I wake up early every day, but today I got up even earlier to check on our young cat who came home from the vet’s late yesterday after being spayed. We were told to watch her closely for several days to be sure she is recovering as expected. I was awake, listening to New Hampshire Public Radio’s station in Nashua with its overnight broadcast of BBC’s World Service, when I heard the rattle of cans and cart wheels on the street. It was barely first light outside, but a middle-aged couple was making the rounds on trash pick-up day. I looked out to see them picking through the recycle bins, and saw a tall, thin older guy jogging up the street toward the courthouse. He was alone, but there’s a group of gray-haired guys who regularly jog this route, probably jumping off from the “Y” on Thorndike Street (YMCA Drive is the actual address). The clock read 4.32. Big cities like New York and Boston come to mind when you think about cities that don’t sleep, but Lowell has its own 24/7 tempo—ask any police officer about the night rhythms. This time of year the birds are keeping time in the trees. Their music rises with the light.
On the BBC World Service, the news as usual these days was angled toward war and money and politics. The Republic of Congo is marking its 50th year of independence from Belgium, and the five decades have been dominated by chaos and brutality. At one point, ten African nations were fighting with and against political factions in Congo in what was called “Africa’s World War.” I also heard a report about Hamid Ismailov, an Uzbek novelist and poet from Kyrgyzstan now living in London. He’s a writer-in-residence for the BBC who has been blogging about the turmoil, killings, and refugees in his homeland, where the Kyrgzs are fighting with people with roots in Uzbekistan who live in Kyrgyzstan. Listening to him talk, I was reminded of Andrew’s recent post here about the Irish Civil War and Steve’s comment about the indiscriminate bombings of more recent times. The Kyrgzi-Uzbeki writer was asked if he was losing his faith in human nature, given all the violence. About the inter-ethnic strife in his homeland, he said, “I felt as if my hands were cutting my legs.” He had written on his blog, “Are the crows who do not peck out each other’s eyes more human than us?” and “Is civilization as thin as the shirt we wear, covering a beast underneath?” He said the stories of human kindness coming out of the war zones keep him hopeful.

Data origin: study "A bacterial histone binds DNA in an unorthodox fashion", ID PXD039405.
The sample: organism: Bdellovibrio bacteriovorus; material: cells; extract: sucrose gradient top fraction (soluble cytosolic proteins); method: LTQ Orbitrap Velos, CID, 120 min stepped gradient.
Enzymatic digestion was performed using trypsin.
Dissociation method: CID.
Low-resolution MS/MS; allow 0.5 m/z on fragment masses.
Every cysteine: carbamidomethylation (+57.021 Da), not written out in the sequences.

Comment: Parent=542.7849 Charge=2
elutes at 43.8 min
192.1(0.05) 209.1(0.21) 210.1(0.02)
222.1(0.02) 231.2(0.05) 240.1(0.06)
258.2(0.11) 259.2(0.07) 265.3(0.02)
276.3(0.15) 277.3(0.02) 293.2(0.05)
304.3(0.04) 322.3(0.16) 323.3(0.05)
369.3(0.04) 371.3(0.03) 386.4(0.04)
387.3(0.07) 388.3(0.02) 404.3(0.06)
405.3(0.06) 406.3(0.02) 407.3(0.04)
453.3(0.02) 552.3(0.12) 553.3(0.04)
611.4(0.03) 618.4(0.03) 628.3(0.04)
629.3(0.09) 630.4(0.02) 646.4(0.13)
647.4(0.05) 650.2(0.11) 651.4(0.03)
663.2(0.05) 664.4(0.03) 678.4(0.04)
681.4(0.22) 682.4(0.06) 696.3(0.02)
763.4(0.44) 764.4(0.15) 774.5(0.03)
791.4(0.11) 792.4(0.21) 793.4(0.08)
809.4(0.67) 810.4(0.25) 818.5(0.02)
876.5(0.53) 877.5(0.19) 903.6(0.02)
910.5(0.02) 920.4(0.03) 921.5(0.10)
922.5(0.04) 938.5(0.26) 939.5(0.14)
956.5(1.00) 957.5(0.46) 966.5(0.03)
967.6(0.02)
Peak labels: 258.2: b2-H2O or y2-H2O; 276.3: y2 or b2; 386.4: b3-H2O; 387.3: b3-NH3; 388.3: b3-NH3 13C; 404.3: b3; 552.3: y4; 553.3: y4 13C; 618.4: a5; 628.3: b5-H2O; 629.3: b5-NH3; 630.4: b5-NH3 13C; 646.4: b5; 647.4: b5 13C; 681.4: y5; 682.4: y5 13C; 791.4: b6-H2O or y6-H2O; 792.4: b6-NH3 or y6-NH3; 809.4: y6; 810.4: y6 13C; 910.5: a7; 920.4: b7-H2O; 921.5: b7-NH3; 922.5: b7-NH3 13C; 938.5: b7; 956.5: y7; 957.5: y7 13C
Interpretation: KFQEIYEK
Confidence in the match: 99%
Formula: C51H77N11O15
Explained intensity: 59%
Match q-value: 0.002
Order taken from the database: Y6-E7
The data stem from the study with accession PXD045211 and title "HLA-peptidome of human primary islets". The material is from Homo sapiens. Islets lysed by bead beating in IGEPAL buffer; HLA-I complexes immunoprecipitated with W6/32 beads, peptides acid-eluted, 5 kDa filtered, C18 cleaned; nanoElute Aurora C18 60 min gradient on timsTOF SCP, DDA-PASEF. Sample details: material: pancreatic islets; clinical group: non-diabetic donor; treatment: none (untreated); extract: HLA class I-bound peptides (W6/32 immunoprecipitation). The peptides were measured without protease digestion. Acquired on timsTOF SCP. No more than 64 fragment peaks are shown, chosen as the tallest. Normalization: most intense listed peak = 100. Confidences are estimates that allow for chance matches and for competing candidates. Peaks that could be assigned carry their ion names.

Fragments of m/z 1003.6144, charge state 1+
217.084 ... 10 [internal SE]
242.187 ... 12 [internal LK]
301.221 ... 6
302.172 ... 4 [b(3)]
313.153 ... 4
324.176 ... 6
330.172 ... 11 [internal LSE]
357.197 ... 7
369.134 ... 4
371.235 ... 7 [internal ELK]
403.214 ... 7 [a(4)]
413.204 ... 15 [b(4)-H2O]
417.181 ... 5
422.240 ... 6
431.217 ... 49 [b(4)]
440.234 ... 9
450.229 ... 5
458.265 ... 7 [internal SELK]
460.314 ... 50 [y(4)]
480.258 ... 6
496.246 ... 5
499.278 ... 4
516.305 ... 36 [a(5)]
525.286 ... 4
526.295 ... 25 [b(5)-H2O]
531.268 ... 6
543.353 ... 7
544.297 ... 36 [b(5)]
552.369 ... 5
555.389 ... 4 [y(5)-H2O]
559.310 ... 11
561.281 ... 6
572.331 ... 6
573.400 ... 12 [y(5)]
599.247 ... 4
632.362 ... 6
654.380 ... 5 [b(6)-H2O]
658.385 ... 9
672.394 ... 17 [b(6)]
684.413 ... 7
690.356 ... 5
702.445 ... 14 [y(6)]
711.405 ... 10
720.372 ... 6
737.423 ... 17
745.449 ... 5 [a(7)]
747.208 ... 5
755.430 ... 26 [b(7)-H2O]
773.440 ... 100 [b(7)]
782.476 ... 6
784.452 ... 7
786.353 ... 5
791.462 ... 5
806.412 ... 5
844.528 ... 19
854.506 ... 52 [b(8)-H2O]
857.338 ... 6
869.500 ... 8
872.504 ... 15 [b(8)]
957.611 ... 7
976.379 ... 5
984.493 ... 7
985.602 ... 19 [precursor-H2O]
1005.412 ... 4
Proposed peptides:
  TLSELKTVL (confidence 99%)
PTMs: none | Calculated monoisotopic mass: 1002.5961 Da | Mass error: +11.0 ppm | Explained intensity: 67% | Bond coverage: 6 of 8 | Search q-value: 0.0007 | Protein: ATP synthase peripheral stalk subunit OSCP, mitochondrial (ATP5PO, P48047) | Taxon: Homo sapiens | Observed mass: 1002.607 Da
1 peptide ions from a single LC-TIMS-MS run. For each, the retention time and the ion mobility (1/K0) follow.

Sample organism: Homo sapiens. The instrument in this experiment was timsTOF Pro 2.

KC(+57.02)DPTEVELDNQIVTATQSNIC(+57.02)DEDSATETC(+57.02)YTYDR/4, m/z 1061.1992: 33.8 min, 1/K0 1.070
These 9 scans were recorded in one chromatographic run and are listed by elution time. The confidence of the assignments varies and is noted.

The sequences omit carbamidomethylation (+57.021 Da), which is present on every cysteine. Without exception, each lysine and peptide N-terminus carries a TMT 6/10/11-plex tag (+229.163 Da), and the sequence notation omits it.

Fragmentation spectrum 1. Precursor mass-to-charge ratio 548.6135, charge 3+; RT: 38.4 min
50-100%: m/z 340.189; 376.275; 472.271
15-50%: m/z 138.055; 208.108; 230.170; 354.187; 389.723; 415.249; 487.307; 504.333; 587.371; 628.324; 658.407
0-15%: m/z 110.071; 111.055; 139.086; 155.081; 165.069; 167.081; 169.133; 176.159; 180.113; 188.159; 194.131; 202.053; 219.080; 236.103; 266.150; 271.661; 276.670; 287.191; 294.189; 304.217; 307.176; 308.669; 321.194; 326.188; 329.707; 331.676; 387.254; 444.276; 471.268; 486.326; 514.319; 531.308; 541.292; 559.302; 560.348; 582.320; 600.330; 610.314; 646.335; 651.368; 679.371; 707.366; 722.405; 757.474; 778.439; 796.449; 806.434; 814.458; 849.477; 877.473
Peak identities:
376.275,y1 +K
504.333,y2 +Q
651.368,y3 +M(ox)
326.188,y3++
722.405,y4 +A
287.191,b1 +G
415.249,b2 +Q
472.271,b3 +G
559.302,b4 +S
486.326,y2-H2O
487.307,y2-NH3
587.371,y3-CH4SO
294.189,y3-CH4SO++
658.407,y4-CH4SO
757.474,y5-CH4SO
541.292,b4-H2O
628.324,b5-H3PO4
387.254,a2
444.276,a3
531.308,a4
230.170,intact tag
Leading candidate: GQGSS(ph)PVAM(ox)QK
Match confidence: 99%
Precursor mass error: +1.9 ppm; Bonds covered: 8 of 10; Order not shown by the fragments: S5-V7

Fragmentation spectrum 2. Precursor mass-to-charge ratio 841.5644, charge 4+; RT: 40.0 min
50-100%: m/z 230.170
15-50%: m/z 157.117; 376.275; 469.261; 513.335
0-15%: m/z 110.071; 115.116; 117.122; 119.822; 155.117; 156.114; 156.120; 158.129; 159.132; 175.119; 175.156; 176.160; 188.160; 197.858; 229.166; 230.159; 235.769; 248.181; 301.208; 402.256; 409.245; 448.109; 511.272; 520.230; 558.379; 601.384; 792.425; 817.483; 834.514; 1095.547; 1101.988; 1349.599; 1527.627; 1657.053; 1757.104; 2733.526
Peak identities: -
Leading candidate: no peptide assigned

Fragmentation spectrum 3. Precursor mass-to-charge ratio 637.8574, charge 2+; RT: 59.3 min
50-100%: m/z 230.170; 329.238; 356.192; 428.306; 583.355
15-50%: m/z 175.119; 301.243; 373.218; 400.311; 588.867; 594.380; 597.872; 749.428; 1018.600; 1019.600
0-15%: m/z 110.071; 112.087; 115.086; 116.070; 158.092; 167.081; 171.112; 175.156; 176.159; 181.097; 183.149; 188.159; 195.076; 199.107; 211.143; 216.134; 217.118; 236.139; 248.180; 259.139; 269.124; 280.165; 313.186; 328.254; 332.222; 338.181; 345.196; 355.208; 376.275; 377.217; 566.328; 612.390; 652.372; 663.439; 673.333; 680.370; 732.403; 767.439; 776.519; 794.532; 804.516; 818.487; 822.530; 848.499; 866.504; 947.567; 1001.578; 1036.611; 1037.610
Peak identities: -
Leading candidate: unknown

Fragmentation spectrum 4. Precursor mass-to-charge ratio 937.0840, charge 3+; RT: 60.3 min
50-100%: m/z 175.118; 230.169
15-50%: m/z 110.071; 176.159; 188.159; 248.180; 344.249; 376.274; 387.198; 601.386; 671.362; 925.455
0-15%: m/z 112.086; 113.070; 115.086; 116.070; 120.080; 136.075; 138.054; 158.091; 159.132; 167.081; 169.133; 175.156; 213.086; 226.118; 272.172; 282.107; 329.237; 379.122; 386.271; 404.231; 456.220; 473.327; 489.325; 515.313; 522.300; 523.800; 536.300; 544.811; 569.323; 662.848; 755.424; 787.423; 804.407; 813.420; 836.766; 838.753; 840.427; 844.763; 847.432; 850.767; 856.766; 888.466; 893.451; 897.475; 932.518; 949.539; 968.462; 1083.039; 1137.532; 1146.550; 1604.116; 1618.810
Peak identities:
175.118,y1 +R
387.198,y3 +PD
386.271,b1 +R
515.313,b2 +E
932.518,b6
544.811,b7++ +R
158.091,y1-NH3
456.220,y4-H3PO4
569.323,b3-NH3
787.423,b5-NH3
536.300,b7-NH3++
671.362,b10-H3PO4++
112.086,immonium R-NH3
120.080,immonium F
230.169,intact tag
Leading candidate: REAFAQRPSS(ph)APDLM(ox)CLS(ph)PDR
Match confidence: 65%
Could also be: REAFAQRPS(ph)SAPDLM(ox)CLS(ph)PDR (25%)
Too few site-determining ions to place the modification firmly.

You don’t have to cross an ocean to encounter violence. Last week, a 19-year-old man from Lawrence was killed in the Back Central neighborhood. Juan Ferrer’s death was a page one story in the newspaper. Two days after the shooting the yellow police tape was still on the ground in the alley between the buildings where he was shot. He had been at a barbeque, according to the news report. There was a black kettle-top grill in the alley and black curtains blowing in one of the open upper windows. I spoke to someone from the neighborhood who knew him. I asked what happened. The man said, “There was an argument, and somebody had a gun.” That statement could fit the old Irish situation, Afghanistan today, 50 years in Congo, and on and on. Andrew has been writing about the origins of human beings and most recently “What Makes Humans Unique?” One of the traits is the capacity for “abstract thought.” We can imagine peace and tranquility, but there’s a behavioral glitch that manifests itself in individuals or in social groups that prevents some people from rejecting violence as a way to settle arguments or solve problems. Isn’t war or smaller scale assault the result of a failure to use words and human reasoning effectively?